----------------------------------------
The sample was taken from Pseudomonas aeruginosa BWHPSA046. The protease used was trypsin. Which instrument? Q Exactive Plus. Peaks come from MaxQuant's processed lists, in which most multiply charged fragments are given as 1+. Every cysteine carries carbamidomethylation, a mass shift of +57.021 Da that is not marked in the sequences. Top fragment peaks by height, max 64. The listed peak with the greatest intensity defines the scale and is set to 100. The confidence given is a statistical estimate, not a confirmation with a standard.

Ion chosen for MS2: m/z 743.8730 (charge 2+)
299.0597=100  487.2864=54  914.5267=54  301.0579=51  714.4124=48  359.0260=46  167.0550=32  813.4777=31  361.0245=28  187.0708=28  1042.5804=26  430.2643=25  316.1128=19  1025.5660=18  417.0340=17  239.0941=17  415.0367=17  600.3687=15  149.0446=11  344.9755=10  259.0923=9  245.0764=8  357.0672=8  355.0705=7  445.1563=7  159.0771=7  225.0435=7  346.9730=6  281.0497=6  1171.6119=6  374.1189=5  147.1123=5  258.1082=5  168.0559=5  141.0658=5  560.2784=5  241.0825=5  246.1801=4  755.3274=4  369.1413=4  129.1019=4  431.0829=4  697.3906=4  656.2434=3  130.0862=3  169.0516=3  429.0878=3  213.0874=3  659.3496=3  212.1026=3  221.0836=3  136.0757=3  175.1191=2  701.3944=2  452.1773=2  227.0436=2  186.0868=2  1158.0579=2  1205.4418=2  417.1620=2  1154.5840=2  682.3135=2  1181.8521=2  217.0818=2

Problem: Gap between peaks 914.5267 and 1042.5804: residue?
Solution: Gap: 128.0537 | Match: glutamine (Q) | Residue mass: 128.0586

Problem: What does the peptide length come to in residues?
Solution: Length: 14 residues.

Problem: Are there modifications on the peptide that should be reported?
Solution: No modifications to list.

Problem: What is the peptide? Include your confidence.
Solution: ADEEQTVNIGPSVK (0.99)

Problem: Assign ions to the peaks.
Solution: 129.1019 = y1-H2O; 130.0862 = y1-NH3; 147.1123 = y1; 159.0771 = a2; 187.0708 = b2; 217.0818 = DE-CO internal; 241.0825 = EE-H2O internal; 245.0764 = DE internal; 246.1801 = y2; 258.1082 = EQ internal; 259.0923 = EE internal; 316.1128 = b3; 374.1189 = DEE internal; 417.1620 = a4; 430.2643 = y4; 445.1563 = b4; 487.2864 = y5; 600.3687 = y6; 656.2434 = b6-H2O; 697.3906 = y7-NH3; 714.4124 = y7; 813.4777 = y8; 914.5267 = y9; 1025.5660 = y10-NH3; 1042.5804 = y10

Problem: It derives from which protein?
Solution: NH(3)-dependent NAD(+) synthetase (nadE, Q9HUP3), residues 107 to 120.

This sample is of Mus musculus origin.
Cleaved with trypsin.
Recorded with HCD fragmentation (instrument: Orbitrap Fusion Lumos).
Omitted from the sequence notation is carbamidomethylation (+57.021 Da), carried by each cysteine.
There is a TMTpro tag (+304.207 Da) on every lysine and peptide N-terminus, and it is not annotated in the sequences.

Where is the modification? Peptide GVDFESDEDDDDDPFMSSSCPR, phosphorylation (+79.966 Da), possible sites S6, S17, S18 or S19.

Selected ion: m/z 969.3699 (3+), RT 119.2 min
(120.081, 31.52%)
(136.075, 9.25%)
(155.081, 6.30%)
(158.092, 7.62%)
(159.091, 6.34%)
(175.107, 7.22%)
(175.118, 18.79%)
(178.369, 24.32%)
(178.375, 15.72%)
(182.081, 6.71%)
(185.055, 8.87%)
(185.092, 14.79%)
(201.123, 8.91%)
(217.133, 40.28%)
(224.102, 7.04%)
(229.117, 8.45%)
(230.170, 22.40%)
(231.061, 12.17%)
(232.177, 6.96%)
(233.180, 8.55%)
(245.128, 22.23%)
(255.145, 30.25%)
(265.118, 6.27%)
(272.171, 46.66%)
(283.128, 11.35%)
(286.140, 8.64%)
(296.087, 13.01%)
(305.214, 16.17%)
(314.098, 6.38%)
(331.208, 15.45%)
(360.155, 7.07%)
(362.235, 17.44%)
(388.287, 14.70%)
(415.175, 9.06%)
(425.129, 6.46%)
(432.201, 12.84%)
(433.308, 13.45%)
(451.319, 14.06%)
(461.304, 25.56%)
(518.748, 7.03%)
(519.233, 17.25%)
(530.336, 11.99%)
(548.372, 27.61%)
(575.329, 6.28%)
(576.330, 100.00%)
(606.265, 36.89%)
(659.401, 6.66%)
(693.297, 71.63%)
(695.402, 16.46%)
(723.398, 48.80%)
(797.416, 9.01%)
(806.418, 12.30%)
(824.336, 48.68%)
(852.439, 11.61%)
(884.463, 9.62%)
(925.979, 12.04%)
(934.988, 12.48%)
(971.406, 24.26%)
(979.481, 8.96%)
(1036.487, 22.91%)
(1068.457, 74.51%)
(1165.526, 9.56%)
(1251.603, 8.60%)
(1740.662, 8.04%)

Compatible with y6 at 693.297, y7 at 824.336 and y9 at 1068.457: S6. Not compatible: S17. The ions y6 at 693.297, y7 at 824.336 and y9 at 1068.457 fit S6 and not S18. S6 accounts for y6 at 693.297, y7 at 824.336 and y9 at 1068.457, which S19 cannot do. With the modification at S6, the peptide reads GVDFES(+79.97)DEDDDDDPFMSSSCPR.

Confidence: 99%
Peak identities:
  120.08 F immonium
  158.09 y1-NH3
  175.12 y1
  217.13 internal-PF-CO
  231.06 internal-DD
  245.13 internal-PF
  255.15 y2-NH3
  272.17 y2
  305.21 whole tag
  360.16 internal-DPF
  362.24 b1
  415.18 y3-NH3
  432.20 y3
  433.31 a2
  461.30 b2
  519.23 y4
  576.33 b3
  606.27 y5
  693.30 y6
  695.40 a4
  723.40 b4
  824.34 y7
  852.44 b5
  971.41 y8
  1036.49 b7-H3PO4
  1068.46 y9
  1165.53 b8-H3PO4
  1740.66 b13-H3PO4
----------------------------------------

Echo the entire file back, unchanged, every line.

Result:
The sample was taken from Pseudomonas aeruginosa BWHPSA046. The protease used was trypsin. Which instrument? Q Exactive Plus. Peaks come from MaxQuant's processed lists, in which most multiply charged fragments are given as 1+. Every cysteine carries carbamidomethylation, a mass shift of +57.021 Da that is not marked in the sequences. Top fragment peaks by height, max 64. The listed peak with the greatest intensity defines the scale and is set to 100. The confidence given is a statistical estimate, not a confirmation with a standard.

Ion chosen for MS2: m/z 743.8730 (charge 2+)
299.0597=100  487.2864=54  914.5267=54  301.0579=51  714.4124=48  359.0260=46  167.0550=32  813.4777=31  361.0245=28  187.0708=28  1042.5804=26  430.2643=25  316.1128=19  1025.5660=18  417.0340=17  239.0941=17  415.0367=17  600.3687=15  149.0446=11  344.9755=10  259.0923=9  245.0764=8  357.0672=8  355.0705=7  445.1563=7  159.0771=7  225.0435=7  346.9730=6  281.0497=6  1171.6119=6  374.1189=5  147.1123=5  258.1082=5  168.0559=5  141.0658=5  560.2784=5  241.0825=5  246.1801=4  755.3274=4  369.1413=4  129.1019=4  431.0829=4  697.3906=4  656.2434=3  130.0862=3  169.0516=3  429.0878=3  213.0874=3  659.3496=3  212.1026=3  221.0836=3  136.0757=3  175.1191=2  701.3944=2  452.1773=2  227.0436=2  186.0868=2  1158.0579=2  1205.4418=2  417.1620=2  1154.5840=2  682.3135=2  1181.8521=2  217.0818=2

Problem: Gap between peaks 914.5267 and 1042.5804: residue?
Solution: Gap: 128.0537 | Match: glutamine (Q) | Residue mass: 128.0586

Problem: What does the peptide length come to in residues?
Solution: Length: 14 residues.

Problem: Are there modifications on the peptide that should be reported?
Solution: No modifications to list.

Problem: What is the peptide? Include your confidence.
Solution: ADEEQTVNIGPSVK (0.99)

Problem: Assign ions to the peaks.
Solution: 129.1019 = y1-H2O; 130.0862 = y1-NH3; 147.1123 = y1; 159.0771 = a2; 187.0708 = b2; 217.0818 = DE-CO internal; 241.0825 = EE-H2O internal; 245.0764 = DE internal; 246.1801 = y2; 258.1082 = EQ internal; 259.0923 = EE internal; 316.1128 = b3; 374.1189 = DEE internal; 417.1620 = a4; 430.2643 = y4; 445.1563 = b4; 487.2864 = y5; 600.3687 = y6; 656.2434 = b6-H2O; 697.3906 = y7-NH3; 714.4124 = y7; 813.4777 = y8; 914.5267 = y9; 1025.5660 = y10-NH3; 1042.5804 = y10

Problem: It derives from which protein?
Solution: NH(3)-dependent NAD(+) synthetase (nadE, Q9HUP3), residues 107 to 120.

This sample is of Mus musculus origin.
Cleaved with trypsin.
Recorded with HCD fragmentation (instrument: Orbitrap Fusion Lumos).
Omitted from the sequence notation is carbamidomethylation (+57.021 Da), carried by each cysteine.
There is a TMTpro tag (+304.207 Da) on every lysine and peptide N-terminus, and it is not annotated in the sequences.

Where is the modification? Peptide GVDFESDEDDDDDPFMSSSCPR, phosphorylation (+79.966 Da), possible sites S6, S17, S18 or S19.

Selected ion: m/z 969.3699 (3+), RT 119.2 min
(120.081, 31.52%)
(136.075, 9.25%)
(155.081, 6.30%)
(158.092, 7.62%)
(159.091, 6.34%)
(175.107, 7.22%)
(175.118, 18.79%)
(178.369, 24.32%)
(178.375, 15.72%)
(182.081, 6.71%)
(185.055, 8.87%)
(185.092, 14.79%)
(201.123, 8.91%)
(217.133, 40.28%)
(224.102, 7.04%)
(229.117, 8.45%)
(230.170, 22.40%)
(231.061, 12.17%)
(232.177, 6.96%)
(233.180, 8.55%)
(245.128, 22.23%)
(255.145, 30.25%)
(265.118, 6.27%)
(272.171, 46.66%)
(283.128, 11.35%)
(286.140, 8.64%)
(296.087, 13.01%)
(305.214, 16.17%)
(314.098, 6.38%)
(331.208, 15.45%)
(360.155, 7.07%)
(362.235, 17.44%)
(388.287, 14.70%)
(415.175, 9.06%)
(425.129, 6.46%)
(432.201, 12.84%)
(433.308, 13.45%)
(451.319, 14.06%)
(461.304, 25.56%)
(518.748, 7.03%)
(519.233, 17.25%)
(530.336, 11.99%)
(548.372, 27.61%)
(575.329, 6.28%)
(576.330, 100.00%)
(606.265, 36.89%)
(659.401, 6.66%)
(693.297, 71.63%)
(695.402, 16.46%)
(723.398, 48.80%)
(797.416, 9.01%)
(806.418, 12.30%)
(824.336, 48.68%)
(852.439, 11.61%)
(884.463, 9.62%)
(925.979, 12.04%)
(934.988, 12.48%)
(971.406, 24.26%)
(979.481, 8.96%)
(1036.487, 22.91%)
(1068.457, 74.51%)
(1165.526, 9.56%)
(1251.603, 8.60%)
(1740.662, 8.04%)

Compatible with y6 at 693.297, y7 at 824.336 and y9 at 1068.457: S6. Not compatible: S17. The ions y6 at 693.297, y7 at 824.336 and y9 at 1068.457 fit S6 and not S18. S6 accounts for y6 at 693.297, y7 at 824.336 and y9 at 1068.457, which S19 cannot do. With the modification at S6, the peptide reads GVDFES(+79.97)DEDDDDDPFMSSSCPR.

Confidence: 99%
Peak identities:
  120.08 F immonium
  158.09 y1-NH3
  175.12 y1
  217.13 internal-PF-CO
  231.06 internal-DD
  245.13 internal-PF
  255.15 y2-NH3
  272.17 y2
  305.21 whole tag
  360.16 internal-DPF
  362.24 b1
  415.18 y3-NH3
  432.20 y3
  433.31 a2
  461.30 b2
  519.23 y4
  576.33 b3
  606.27 y5
  693.30 y6
  695.40 a4
  723.40 b4
  824.34 y7
  852.44 b5
  971.41 y8
  1036.49 b7-H3PO4
  1068.46 y9
  1165.53 b8-H3PO4
  1740.66 b13-H3PO4